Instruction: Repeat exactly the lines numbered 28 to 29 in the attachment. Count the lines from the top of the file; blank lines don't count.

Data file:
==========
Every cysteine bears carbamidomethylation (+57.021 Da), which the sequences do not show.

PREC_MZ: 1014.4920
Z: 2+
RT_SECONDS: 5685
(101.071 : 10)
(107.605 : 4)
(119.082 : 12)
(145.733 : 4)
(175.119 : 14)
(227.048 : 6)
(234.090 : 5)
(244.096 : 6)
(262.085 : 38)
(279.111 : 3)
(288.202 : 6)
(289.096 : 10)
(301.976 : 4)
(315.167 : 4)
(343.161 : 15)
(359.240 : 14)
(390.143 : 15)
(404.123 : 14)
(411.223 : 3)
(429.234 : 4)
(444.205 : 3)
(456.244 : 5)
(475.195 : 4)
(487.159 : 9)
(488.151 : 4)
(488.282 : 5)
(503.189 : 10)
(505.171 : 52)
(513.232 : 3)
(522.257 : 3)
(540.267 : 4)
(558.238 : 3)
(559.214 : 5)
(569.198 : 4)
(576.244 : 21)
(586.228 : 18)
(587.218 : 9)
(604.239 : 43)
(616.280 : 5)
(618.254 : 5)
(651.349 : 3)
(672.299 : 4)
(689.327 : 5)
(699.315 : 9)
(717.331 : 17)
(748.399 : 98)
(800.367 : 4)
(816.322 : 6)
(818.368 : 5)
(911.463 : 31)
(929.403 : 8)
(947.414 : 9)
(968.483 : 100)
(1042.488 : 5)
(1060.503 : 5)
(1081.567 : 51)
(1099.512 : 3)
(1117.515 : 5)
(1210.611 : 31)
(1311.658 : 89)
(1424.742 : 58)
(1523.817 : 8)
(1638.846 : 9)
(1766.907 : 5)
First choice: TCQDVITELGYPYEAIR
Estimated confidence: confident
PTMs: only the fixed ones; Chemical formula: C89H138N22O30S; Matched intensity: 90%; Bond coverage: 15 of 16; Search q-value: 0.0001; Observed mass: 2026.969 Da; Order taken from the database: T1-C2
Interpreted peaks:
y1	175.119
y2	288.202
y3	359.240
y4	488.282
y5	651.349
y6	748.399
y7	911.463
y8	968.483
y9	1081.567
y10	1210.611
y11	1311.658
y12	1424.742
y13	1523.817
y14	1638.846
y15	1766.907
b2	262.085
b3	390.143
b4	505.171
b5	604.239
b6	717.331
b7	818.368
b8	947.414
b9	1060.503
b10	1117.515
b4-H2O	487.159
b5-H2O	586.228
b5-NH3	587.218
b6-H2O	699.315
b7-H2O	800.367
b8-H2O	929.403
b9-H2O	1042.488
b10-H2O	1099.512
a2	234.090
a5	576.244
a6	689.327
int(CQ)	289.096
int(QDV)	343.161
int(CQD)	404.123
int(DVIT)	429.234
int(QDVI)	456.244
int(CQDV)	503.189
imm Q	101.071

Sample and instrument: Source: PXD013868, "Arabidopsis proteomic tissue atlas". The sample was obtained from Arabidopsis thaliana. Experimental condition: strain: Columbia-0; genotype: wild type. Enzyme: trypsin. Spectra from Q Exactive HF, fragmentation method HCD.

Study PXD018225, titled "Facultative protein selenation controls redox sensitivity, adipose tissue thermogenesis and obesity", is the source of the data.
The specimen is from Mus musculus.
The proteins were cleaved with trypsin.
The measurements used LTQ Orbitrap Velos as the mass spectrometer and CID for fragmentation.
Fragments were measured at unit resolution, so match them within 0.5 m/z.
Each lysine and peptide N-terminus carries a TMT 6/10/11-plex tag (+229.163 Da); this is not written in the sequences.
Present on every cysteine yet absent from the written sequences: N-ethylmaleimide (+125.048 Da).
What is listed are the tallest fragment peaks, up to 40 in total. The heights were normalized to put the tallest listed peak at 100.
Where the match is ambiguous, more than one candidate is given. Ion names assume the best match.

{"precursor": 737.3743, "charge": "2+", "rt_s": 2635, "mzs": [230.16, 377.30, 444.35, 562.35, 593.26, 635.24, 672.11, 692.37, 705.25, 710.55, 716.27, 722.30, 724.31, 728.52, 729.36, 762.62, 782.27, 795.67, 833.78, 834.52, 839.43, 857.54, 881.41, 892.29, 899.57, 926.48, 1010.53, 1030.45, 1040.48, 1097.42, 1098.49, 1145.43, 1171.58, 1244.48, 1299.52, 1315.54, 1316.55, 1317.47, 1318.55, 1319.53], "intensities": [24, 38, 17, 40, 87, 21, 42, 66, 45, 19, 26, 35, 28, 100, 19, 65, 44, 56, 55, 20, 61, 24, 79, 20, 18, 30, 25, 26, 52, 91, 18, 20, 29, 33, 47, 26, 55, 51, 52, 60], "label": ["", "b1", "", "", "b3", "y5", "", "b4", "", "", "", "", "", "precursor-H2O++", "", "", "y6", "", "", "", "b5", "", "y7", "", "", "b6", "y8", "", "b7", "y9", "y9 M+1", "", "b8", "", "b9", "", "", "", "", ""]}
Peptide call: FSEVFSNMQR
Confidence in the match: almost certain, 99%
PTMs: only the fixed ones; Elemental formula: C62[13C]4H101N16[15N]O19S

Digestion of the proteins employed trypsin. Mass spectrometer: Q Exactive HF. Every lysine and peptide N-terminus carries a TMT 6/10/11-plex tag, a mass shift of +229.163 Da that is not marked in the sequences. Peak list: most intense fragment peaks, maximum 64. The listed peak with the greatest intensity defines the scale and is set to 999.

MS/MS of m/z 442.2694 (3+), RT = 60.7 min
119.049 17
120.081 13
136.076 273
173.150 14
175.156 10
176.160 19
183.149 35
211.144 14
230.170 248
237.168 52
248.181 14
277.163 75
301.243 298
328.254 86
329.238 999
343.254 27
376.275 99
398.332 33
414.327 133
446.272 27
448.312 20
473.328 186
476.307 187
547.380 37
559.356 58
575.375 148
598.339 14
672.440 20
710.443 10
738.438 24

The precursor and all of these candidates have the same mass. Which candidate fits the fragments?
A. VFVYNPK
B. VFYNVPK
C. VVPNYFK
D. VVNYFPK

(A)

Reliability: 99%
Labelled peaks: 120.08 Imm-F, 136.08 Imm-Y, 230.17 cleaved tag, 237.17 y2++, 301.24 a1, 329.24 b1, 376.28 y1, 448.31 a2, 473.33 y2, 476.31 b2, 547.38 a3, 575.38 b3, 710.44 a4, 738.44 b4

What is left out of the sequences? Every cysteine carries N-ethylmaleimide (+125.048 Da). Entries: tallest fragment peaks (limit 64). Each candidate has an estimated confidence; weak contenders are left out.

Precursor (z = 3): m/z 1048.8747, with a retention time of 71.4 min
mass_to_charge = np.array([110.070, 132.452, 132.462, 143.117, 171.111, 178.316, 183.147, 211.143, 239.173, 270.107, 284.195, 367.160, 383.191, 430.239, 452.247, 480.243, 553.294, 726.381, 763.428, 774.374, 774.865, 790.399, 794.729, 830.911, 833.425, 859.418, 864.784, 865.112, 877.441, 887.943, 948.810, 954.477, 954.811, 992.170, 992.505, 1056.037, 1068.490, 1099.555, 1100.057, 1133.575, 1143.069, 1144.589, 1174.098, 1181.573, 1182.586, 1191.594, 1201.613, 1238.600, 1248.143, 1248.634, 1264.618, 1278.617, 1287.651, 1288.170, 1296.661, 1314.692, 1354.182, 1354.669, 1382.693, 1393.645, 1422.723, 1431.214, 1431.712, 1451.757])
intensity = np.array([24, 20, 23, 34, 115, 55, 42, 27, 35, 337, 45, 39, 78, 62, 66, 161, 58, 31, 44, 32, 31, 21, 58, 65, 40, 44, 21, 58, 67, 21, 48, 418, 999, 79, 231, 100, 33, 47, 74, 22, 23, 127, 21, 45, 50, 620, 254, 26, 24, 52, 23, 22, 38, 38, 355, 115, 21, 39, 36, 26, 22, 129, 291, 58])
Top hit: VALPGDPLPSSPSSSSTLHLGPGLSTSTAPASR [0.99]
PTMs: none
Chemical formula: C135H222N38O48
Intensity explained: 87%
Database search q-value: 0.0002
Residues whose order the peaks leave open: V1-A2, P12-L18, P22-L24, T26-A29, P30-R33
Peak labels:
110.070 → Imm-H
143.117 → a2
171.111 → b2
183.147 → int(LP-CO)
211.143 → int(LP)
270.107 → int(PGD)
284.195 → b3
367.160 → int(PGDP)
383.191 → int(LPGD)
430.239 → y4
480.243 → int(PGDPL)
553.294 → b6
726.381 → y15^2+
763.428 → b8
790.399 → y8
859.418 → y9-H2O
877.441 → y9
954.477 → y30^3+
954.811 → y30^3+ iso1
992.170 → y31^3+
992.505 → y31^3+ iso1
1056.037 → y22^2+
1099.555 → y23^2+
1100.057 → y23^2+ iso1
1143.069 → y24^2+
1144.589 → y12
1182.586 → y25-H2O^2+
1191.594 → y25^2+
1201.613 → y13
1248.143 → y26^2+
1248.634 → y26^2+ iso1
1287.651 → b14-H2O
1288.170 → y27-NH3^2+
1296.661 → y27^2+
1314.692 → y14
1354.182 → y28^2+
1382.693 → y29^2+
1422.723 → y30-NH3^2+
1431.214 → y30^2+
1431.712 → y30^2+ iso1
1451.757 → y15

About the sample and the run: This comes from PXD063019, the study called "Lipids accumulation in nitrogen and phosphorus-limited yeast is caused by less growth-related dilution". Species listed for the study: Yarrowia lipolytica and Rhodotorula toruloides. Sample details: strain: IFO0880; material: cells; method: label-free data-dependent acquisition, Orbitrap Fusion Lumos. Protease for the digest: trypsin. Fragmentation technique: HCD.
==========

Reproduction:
(487.159 : 9)
(488.151 : 4)